Why Clay Shirky Banned Laptops, Tablets and Phones from His Classroom | Mediashift | PBS Reply

Pleasure-from-Multitasking-but-Lower-Performance-SSOver the years, I’ve noticed that when I do have a specific reason to ask everyone to set aside their devices “lids down,” in the parlance of my department, it’s as if someone has let fresh air into the room. The conversation brightens, and more recently, there is a sense of relief from many of the students. Multi-tasking is cognitively exhausting — when we do it by choice, being asked to stop can come as a welcome change.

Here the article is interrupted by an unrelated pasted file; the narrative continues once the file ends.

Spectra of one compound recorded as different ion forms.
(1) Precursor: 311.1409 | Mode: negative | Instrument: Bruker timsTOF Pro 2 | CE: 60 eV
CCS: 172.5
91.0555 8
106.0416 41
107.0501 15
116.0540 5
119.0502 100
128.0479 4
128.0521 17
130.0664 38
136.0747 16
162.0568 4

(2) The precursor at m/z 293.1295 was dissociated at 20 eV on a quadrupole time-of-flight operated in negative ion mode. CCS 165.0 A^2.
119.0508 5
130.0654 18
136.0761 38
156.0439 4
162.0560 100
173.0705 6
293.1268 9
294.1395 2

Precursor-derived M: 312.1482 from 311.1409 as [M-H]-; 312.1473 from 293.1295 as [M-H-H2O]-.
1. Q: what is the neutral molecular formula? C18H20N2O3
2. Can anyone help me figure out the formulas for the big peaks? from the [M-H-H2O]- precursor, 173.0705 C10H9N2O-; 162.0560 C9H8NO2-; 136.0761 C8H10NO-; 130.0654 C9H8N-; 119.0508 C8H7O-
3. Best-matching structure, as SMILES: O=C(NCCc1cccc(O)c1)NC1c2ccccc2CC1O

So this year, I moved from recommending setting aside laptops and phones to requiring it, adding this to the class rules: “Stay focused. No devices in class, unless the assignment requires it.” Here’s why I finally switched from “allowed unless by request” to “banned unless required.”

I made the same decisions years ago.  I agree with Clay’s views about multi-tasking, and would add to that list: 1) digital literacy, and 2) maturity.  Too many students simply do not know how to shut off and focus.  Additionally, a portion of those who do not know how to power off are simply not mature enough to independently make the right decision.  So, I banned all laptops and devices unless I requested the students to power on.

via Why Clay Shirky Banned Laptops, Tablets and Phones from His Classroom | Mediashift | PBS.